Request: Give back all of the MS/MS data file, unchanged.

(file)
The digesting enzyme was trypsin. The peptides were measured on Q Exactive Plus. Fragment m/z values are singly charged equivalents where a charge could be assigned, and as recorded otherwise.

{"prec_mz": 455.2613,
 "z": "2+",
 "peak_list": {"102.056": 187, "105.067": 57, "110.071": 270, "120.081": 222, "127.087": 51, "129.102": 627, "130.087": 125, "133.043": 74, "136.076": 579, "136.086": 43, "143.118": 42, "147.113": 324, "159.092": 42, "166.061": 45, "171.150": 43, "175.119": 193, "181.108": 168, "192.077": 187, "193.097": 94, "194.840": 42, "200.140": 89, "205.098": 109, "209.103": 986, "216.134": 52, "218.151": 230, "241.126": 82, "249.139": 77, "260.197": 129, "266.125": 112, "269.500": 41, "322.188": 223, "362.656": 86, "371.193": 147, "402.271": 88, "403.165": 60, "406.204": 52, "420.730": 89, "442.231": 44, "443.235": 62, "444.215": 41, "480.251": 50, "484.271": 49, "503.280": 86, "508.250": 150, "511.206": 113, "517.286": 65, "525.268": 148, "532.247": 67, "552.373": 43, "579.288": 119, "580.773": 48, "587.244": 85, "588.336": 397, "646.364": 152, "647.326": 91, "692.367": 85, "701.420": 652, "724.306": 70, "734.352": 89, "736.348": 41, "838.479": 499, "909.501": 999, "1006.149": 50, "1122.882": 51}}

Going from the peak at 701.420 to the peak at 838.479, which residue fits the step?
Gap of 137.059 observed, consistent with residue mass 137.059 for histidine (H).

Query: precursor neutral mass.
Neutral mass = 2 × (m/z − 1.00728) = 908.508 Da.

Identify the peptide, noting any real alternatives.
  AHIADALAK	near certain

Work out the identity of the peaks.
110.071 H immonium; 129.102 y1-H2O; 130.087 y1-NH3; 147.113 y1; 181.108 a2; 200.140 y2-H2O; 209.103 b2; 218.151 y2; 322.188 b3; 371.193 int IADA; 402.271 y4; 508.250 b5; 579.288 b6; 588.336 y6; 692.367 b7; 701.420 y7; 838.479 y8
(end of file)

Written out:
The digesting enzyme was trypsin. The peptides were measured on Q Exactive Plus. Fragment m/z values are singly charged equivalents where a charge could be assigned, and as recorded otherwise.

{"prec_mz": 455.2613,
 "z": "2+",
 "peak_list": {"102.056": 187, "105.067": 57, "110.071": 270, "120.081": 222, "127.087": 51, "129.102": 627, "130.087": 125, "133.043": 74, "136.076": 579, "136.086": 43, "143.118": 42, "147.113": 324, "159.092": 42, "166.061": 45, "171.150": 43, "175.119": 193, "181.108": 168, "192.077": 187, "193.097": 94, "194.840": 42, "200.140": 89, "205.098": 109, "209.103": 986, "216.134": 52, "218.151": 230, "241.126": 82, "249.139": 77, "260.197": 129, "266.125": 112, "269.500": 41, "322.188": 223, "362.656": 86, "371.193": 147, "402.271": 88, "403.165": 60, "406.204": 52, "420.730": 89, "442.231": 44, "443.235": 62, "444.215": 41, "480.251": 50, "484.271": 49, "503.280": 86, "508.250": 150, "511.206": 113, "517.286": 65, "525.268": 148, "532.247": 67, "552.373": 43, "579.288": 119, "580.773": 48, "587.244": 85, "588.336": 397, "646.364": 152, "647.326": 91, "692.367": 85, "701.420": 652, "724.306": 70, "734.352": 89, "736.348": 41, "838.479": 499, "909.501": 999, "1006.149": 50, "1122.882": 51}}

Going from the peak at 701.420 to the peak at 838.479, which residue fits the step?
Gap of 137.059 observed, consistent with residue mass 137.059 for histidine (H).

Query: precursor neutral mass.
Neutral mass = 2 × (m/z − 1.00728) = 908.508 Da.

Identify the peptide, noting any real alternatives.
  AHIADALAK	near certain

Work out the identity of the peaks.
110.071 H immonium; 129.102 y1-H2O; 130.087 y1-NH3; 147.113 y1; 181.108 a2; 200.140 y2-H2O; 209.103 b2; 218.151 y2; 322.188 b3; 371.193 int IADA; 402.271 y4; 508.250 b5; 579.288 b6; 588.336 y6; 692.367 b7; 701.420 y7; 838.479 y8